Lentils

Lentils are part of the "legume" family, along with beans, split peas, and soybeans. They make a great protein substitute due to their high protein content, plus they come with a lot of additional health benefits. One half cup of cooked lentils contains about 115 calories, 9 grams of protein, and 8 grams of fiber. Lentils are also low in fat, and a good source of folate, iron, and potassium.

The most common types of lentils are:

  • Brown — these are least expensive and easiest to find. In fact, nearly all grocery stores carry them in bags (with the dry beans) or in bulk. They cook quickly, but can also get mushy if overcooked. Brown lentils work especially well in soups and sauces.
  • French Green — these are now grown in North America, but a little harder to find than the traditional brown. They take longer to cook, but hold their shape better. Green lentils also have a rich, nutty flavor, making them an ideal addition to salads.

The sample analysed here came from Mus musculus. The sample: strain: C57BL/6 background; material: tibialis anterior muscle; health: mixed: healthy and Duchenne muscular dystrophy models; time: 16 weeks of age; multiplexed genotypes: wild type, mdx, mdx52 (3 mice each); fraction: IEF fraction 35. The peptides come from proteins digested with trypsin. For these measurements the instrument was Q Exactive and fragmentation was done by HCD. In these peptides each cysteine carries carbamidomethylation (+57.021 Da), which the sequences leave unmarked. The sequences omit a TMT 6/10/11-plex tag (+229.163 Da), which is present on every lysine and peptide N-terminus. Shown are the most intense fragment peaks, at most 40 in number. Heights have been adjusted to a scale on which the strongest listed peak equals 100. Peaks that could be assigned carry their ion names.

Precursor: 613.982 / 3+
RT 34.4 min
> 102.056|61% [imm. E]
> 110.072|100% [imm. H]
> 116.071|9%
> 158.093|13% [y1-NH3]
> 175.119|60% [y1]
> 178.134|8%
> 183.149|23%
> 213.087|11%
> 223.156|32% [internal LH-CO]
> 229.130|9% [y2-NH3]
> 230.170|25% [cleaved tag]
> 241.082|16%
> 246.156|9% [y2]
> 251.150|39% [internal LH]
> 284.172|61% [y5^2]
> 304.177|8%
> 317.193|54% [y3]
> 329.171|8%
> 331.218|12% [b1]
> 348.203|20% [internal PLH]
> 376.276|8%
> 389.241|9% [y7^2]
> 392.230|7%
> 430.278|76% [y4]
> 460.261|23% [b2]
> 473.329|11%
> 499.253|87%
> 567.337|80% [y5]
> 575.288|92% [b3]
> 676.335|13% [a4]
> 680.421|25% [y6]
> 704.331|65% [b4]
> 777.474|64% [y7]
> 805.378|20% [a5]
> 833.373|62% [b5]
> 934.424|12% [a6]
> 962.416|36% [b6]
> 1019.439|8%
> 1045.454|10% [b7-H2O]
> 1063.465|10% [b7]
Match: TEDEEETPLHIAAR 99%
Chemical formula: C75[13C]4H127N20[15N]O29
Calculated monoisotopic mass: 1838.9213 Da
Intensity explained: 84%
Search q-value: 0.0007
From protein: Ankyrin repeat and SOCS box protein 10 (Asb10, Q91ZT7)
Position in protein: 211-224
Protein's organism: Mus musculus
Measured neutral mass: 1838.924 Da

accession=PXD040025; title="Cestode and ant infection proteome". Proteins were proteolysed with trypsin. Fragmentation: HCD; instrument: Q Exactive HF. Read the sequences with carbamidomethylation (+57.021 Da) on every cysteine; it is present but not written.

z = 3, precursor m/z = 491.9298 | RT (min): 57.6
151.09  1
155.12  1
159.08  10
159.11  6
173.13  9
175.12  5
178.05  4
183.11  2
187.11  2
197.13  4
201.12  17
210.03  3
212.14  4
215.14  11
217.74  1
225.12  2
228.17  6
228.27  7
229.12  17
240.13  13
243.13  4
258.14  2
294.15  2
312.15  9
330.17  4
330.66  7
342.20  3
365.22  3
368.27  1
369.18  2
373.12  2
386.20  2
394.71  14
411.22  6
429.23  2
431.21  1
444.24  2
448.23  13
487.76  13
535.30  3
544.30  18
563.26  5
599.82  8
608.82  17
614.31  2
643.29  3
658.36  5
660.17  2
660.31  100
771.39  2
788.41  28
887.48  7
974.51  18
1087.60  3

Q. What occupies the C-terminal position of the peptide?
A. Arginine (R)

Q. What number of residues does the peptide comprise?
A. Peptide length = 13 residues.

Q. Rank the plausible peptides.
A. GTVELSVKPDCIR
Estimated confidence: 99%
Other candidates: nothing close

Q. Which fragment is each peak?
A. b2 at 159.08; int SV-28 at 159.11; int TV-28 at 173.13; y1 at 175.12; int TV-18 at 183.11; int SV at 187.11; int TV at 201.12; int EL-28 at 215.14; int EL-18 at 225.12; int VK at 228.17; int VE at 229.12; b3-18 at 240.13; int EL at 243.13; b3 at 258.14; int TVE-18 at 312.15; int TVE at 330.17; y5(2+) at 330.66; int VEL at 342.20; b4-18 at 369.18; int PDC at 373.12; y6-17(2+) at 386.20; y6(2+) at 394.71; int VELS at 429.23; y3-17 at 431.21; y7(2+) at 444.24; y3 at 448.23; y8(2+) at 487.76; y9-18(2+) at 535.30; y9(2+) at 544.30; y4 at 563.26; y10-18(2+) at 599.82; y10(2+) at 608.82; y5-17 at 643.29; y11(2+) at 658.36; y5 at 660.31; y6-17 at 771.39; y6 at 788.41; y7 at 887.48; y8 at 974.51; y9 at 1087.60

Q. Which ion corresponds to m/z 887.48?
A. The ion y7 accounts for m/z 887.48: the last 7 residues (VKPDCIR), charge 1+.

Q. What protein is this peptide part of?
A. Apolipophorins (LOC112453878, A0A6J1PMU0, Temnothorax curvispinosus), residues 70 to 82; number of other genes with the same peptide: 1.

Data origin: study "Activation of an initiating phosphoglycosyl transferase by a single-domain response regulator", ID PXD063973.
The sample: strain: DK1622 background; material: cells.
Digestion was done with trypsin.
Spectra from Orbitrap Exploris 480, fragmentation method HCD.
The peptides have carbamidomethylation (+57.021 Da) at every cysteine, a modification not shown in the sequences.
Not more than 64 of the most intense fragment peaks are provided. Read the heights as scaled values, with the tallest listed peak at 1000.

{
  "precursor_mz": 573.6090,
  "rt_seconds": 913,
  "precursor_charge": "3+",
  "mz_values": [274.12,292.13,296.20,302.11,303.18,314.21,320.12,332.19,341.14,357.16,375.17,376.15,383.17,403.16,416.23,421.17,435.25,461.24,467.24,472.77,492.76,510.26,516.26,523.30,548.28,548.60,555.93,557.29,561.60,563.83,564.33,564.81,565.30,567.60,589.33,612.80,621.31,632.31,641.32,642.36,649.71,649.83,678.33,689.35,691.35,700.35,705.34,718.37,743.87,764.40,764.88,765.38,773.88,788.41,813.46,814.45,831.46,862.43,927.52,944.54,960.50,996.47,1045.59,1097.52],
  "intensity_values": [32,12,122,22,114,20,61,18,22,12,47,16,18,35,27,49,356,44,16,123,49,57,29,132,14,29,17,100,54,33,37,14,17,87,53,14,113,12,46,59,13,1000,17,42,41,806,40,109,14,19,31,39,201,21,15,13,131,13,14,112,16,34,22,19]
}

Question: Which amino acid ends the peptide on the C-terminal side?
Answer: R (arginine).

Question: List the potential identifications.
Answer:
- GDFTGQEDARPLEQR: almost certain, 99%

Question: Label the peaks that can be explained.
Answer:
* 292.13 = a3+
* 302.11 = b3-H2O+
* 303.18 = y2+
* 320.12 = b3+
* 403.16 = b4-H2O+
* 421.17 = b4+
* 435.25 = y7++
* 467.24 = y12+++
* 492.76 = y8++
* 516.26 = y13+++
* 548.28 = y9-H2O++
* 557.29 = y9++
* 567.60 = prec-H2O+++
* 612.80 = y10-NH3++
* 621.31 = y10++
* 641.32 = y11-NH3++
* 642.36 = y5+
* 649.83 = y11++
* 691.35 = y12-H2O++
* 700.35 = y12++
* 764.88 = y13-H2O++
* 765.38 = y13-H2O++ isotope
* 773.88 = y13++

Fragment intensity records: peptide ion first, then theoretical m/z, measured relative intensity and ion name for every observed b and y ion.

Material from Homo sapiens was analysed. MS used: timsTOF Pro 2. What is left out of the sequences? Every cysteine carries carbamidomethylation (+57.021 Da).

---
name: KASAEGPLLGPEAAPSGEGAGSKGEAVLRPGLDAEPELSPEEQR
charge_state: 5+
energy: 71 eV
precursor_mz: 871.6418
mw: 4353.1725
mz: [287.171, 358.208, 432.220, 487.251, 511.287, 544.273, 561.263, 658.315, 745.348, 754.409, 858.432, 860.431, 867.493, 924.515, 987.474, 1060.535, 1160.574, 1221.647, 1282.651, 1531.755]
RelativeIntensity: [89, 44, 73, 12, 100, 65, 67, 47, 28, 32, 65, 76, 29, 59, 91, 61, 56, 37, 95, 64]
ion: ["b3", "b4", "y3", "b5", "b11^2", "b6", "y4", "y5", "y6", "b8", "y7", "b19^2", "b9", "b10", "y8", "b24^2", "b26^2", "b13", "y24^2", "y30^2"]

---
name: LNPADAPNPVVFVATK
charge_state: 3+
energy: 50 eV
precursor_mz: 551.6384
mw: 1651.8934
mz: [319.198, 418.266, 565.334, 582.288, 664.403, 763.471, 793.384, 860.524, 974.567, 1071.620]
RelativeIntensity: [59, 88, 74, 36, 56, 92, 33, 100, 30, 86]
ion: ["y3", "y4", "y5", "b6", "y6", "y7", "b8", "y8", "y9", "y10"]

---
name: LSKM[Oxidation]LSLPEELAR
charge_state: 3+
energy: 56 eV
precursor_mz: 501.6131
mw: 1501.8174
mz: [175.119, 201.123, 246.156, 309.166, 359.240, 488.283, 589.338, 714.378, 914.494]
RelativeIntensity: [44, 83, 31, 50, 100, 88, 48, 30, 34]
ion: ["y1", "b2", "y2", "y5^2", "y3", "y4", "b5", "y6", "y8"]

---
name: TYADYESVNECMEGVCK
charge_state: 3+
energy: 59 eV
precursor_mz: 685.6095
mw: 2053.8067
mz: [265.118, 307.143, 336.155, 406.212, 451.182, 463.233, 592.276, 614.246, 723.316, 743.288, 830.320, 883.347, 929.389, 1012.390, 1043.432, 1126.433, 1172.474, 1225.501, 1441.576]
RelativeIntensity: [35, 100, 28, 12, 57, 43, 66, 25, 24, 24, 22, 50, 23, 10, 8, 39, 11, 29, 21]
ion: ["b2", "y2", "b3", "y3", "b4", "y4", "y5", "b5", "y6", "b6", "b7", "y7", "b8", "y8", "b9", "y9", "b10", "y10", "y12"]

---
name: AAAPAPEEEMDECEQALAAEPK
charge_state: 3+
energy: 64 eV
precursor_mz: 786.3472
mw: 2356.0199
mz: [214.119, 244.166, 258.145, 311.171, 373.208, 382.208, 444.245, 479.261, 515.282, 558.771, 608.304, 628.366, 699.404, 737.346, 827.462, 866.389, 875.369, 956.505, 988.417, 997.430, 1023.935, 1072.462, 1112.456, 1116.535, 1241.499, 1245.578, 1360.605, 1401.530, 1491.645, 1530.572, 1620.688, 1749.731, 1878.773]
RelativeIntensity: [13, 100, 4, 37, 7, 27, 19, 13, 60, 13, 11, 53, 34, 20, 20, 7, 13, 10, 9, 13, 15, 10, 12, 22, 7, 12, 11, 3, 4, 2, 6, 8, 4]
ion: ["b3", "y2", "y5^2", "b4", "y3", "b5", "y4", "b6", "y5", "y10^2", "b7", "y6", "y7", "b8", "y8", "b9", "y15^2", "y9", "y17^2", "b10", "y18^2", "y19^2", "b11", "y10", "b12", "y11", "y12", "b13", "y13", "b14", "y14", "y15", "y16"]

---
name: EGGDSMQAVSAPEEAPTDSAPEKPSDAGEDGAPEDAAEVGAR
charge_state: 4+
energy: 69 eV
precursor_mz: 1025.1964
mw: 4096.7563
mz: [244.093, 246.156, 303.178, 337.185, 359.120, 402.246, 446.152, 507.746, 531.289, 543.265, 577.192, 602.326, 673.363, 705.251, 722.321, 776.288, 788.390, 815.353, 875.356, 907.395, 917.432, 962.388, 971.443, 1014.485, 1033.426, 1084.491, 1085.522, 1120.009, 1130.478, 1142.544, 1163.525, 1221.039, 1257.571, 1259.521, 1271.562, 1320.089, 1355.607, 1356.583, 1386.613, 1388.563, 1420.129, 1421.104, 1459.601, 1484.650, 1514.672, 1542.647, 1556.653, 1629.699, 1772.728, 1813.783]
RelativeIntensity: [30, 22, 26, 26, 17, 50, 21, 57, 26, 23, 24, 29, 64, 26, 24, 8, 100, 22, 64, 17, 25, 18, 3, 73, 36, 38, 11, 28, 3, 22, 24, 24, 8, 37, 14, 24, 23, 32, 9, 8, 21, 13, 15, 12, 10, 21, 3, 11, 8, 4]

• Red Lentils — these are also less common, but can be found in most health food stores. Usually pink in color, the most common variety is called "Red Chief." These also cook quickly and become very soft, making them great for curries and soups.

In specialty stores or Indian markets you may find other types of lentils such as yellow, black, white, or split lentils called "daal." Most can be used interchangeably, so feel free to experiment! Cooking times and textures may vary though, so it is always a good idea to do a little research before using.

Incorporate lentils into your next meal with our Spicy Lentil Soup with Coconut Milk and Cilantro.